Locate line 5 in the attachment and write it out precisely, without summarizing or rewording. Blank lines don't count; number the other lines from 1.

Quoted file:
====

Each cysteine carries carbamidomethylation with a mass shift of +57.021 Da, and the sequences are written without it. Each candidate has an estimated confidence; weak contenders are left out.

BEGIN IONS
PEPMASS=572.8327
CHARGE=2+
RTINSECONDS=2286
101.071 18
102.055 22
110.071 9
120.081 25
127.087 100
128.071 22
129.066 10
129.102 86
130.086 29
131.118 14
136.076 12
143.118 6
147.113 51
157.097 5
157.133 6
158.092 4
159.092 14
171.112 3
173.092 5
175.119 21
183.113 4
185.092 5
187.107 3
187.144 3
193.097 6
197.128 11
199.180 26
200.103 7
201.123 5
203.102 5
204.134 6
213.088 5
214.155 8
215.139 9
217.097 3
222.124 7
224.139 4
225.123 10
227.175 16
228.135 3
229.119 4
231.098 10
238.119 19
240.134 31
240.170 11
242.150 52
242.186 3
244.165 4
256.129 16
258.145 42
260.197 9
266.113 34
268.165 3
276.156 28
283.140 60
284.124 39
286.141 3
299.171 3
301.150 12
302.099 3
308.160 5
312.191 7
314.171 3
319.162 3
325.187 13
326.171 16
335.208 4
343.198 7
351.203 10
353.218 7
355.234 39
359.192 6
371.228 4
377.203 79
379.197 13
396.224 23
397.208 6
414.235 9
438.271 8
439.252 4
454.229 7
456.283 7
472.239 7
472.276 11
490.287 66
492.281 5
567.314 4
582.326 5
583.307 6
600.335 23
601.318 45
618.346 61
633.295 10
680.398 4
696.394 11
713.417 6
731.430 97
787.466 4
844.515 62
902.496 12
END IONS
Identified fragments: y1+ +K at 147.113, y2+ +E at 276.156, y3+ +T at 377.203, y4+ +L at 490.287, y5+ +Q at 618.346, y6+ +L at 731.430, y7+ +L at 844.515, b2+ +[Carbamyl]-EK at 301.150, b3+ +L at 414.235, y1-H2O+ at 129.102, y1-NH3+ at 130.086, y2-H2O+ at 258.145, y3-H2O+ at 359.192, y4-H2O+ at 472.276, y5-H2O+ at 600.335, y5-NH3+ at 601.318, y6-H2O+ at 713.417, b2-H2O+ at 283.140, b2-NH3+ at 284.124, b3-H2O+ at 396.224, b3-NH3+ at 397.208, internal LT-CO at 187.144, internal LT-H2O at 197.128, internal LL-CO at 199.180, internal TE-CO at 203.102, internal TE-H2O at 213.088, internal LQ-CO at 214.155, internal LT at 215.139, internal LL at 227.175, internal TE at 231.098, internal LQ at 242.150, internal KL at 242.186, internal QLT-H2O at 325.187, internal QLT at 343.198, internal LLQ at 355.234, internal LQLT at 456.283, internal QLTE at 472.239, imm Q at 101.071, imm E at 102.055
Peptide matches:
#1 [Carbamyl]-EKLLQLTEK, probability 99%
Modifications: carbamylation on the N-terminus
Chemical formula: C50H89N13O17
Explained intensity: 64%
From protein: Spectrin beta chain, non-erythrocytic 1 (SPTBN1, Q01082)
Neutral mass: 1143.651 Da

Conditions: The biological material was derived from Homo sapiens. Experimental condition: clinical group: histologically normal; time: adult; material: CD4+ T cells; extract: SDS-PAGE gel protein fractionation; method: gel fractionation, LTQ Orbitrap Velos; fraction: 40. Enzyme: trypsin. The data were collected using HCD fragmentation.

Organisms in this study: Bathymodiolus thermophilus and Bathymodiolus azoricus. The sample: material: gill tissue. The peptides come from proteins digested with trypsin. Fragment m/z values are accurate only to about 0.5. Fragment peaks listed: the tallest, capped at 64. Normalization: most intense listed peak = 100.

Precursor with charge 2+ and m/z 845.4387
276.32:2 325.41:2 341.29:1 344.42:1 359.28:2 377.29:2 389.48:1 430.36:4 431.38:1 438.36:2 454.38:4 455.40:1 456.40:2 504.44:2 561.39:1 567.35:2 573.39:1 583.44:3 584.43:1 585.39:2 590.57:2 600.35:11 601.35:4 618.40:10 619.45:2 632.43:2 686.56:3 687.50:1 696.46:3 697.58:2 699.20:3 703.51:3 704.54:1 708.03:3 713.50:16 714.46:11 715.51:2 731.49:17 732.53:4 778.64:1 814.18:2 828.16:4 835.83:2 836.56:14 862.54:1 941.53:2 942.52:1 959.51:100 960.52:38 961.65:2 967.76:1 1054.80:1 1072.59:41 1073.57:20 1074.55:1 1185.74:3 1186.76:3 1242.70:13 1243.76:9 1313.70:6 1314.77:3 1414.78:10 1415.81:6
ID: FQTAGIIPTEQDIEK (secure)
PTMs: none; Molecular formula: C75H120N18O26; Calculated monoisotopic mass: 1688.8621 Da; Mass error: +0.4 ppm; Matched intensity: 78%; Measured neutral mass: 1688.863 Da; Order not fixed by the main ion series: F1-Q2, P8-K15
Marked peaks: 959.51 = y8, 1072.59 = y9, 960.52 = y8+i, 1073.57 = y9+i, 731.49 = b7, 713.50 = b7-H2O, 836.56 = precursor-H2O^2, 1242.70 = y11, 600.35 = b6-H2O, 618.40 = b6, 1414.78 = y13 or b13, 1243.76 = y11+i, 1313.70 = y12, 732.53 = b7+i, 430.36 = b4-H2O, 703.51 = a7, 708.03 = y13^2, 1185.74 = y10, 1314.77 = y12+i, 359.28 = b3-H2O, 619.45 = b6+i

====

RTINSECONDS=2286